En revanche, le “Pomegranate molasses”…C’est une substance que je n’ai jamais vu utiliser par Mesdames le cuisinières de Jordanie et de Palestine…

  7. Posted July 14, 2013 at 11:50 am | Permalink

    Rice sides are always so handy to have around. This one looks perfect.

  8. Gabi
    Posted July 14, 2013 at 4:41 pm | Permalink

    Most countries have that kind of simple dishes with a minimum of ingredients but in the right combination. One should pay a lot more attention to those recipes. Usually everything is available and in stock at home. I like the mint in this one and will definitely give it a try.

  9. Nidal
    Posted July 15, 2013 at 1:59 am | Permalink

    C’est encore moi…Je suis désolé !
    Joumana, je te livre, ici, la recette telle que la préparait “Im Bassel”, notre voisine en Jordanie (Amman). Je viens d’appeler mon père et ma sœur en Jordanie, qui m’ont donné, chacun à sa façon, leurs description de ce plat.
    Im Bassel, est aussi la meilleure amie de ma mère. Elles faisaient ensemble, avec d’autres femmes, leurs séances d’épilation à la pâte molle de sucre caramélisé, pendant que nous enfants, assis en deuxième rang, nous nous contentions de lécher les restes dans les casseroles.
    Sa recette est différente. Forcement, car elle est faite à base de lentilles vertes et de pâtes fraîches coupés en rectangle ou en lanières.
    Je me souviens très bien de son plat déposé dans le garde-manger, pour être manger froid le soir. C’était une préparation très épaisse, avec des lentilles très cuites, de la Coriandre, des oignons…et des rectangles de pâtes fraîche déposées (Donc cuites légèrement par la chaleur de la sauce ds lentilles)
    C’est un plat qui se mangeait froid (chaleur ambiante).
    Le lien, ci-dessous, le montre en version syrienne:
    http://chefindisguise.com/2012/09/02/horaa-osbao-%D8%AD%D8%B1%D8%A7%D9%82-%D8%A7%D8%B5%D8%A8%D8%B9%D9%87-%D8%B1%D9%82%D8%A7%D9%82%D9%87-%D9%88-%D8%B9%D8%AF%D8%B3/

  10. Posted July 15, 2013 at 5:12 am | Permalink

    Love this recipe and the name. Perfect combination with the pomegranate molasses (that makes everything better).

  11. Joumana
    Posted July 15, 2013 at 6:23 am | Permalink

    @Nidal: Très drôle, la séance d’épilation, très exotique! vraiment tu devrais écrire un livre !

  12. Nidal
    Posted July 15, 2013 at 9:42 am | Permalink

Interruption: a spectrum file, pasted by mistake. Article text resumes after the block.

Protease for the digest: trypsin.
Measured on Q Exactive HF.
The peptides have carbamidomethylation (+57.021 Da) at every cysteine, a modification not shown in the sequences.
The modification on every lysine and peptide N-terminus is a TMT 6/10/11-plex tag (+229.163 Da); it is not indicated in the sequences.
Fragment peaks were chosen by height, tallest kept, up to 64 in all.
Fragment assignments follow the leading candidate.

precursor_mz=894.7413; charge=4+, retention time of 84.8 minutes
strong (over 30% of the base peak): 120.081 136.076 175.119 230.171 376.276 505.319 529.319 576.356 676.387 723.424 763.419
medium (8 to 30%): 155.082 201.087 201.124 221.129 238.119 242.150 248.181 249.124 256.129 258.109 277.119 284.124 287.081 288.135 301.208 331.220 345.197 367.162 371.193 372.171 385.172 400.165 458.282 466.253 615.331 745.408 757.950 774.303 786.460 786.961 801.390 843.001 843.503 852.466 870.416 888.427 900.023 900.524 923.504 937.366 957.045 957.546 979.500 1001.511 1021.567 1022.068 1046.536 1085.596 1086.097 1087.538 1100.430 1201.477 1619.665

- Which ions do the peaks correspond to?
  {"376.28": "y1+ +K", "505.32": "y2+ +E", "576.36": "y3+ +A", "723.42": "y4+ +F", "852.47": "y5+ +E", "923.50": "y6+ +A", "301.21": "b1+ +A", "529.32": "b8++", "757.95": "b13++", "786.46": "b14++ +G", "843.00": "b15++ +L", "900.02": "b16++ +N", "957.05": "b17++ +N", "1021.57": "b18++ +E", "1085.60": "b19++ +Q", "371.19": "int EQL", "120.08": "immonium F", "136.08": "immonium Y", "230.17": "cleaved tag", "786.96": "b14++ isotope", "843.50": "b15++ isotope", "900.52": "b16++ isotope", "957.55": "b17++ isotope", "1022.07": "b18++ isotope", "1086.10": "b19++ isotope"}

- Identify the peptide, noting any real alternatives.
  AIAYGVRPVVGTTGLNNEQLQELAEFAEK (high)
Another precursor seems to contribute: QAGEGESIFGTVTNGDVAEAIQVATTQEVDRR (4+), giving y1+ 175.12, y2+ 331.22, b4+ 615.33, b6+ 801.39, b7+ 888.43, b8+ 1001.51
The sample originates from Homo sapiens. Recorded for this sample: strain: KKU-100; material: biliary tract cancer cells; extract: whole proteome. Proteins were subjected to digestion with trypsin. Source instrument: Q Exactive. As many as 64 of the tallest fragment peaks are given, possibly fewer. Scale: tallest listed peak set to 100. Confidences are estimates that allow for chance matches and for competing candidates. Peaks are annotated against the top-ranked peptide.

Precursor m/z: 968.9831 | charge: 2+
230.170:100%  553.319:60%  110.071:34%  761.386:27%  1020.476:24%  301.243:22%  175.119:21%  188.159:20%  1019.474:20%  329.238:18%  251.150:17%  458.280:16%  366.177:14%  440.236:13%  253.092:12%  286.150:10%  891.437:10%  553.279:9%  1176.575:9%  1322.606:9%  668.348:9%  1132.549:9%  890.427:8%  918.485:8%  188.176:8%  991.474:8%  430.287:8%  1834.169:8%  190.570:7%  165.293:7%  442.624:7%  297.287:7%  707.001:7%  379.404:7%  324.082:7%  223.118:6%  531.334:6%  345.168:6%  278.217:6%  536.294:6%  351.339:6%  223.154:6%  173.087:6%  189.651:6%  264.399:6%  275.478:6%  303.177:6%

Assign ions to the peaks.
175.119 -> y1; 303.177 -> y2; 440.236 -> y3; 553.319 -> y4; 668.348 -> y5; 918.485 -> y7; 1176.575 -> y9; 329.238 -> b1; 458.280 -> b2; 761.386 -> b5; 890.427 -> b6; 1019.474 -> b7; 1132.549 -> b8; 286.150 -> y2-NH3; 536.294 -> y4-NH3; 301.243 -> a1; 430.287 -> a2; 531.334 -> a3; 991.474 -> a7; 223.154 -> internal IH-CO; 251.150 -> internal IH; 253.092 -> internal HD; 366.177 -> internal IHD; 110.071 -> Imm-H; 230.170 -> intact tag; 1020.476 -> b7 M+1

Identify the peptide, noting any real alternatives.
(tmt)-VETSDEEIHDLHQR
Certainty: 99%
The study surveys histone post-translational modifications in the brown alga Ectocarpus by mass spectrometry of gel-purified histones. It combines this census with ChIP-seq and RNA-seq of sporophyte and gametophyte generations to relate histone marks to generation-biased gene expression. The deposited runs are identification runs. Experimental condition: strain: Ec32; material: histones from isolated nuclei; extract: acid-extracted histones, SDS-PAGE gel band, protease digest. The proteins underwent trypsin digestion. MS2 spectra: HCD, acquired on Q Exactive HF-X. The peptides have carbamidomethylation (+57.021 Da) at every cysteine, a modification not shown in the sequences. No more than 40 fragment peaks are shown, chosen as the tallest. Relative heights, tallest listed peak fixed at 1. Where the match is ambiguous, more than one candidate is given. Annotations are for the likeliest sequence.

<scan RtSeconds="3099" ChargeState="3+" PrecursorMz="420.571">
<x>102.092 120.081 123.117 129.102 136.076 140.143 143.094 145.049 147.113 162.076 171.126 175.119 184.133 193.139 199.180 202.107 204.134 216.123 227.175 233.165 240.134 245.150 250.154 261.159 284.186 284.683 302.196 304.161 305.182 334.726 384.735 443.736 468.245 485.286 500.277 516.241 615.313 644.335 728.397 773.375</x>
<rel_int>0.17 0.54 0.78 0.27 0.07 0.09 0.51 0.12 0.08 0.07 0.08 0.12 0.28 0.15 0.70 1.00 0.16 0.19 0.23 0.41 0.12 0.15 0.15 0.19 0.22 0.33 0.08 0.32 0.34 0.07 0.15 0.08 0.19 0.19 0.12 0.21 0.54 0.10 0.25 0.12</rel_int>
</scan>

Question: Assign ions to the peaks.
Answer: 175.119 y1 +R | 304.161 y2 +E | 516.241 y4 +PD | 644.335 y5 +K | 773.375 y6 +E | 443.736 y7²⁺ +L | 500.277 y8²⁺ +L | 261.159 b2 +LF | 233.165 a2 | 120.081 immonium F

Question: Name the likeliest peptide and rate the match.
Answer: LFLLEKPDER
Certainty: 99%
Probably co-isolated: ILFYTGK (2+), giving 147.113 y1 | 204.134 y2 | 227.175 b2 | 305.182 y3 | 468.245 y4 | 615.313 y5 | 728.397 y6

C’est parfait, Joumana !
    Les deux versions existent donc. Je ne le savais qu’à moitié…
    Je profite de l’occasion pour te féliciter de la qualité de tes prises de vue (photos) mais surtout pour l’harmonie parfaite entre les couleurs, les textures et les supports (Belle vaisselle, nappes, couverts…etc.) Tout cela donne une élégance à tes compositions qui reflète ta personnalité. Comme on dit ici: “A l’image du personnage”.
    Je sors un peu du sujet, mais ne pouvais pas m’empêcher de t’envoyer ce lien (Que tu connais déjà, peut être ! ):
    http://www.youtube.com/watch?v=_oyrFXut3pA

  13. Posted July 15, 2013 at 10:22 am | Permalink

    There’s an Armenian version of this dish that I could eat
    EVERY
    DAY!

    The pom syrup and mint are a lovely variation and crispy pita is irresistible.
    I can’t wait to try this Lebanese version, Joumana.
    Thanks!

  14. Posted July 15, 2013 at 3:32 pm | Permalink

    Sounds like a real flavorful rice! Love pomegranate molasses and spices in it! Is that coffee grinder? I’ve never seen it before and it’s so creative to use it as a musical instrument.

  15. Posted July 15, 2013 at 5:29 pm | Permalink

    Just my sort of dish. I sometimes wonder how I ever managed to cook much at all before I discovered pomegranate molasses. I can’t live without it now. Just to be certain – do I add the pomegranate molasses and mint to the rice at the same time as the water?

  16. Posted July 15, 2013 at 10:54 pm | Permalink

    Hahah, what a charming dish name and origin. I love love love tomato rice in any cuisine. I haven’t tried the Lebanese version, so this is going onto my list!

  17. Posted July 18, 2013 at 2:40 pm | Permalink

    What a flavorful way to prepare rice! I had to smile about the croutons :)

  18. Posted July 29, 2013 at 10:59 am | Permalink

    Hi Joumana, thank you for another wonderful recipe. I’ve never eaten rice made in this way, but that will change thanks to you. Looks delicious!

  19. Posted December 2, 2013 at 10:46 am | Permalink

    Very good post. I certainly love this website. Thanks!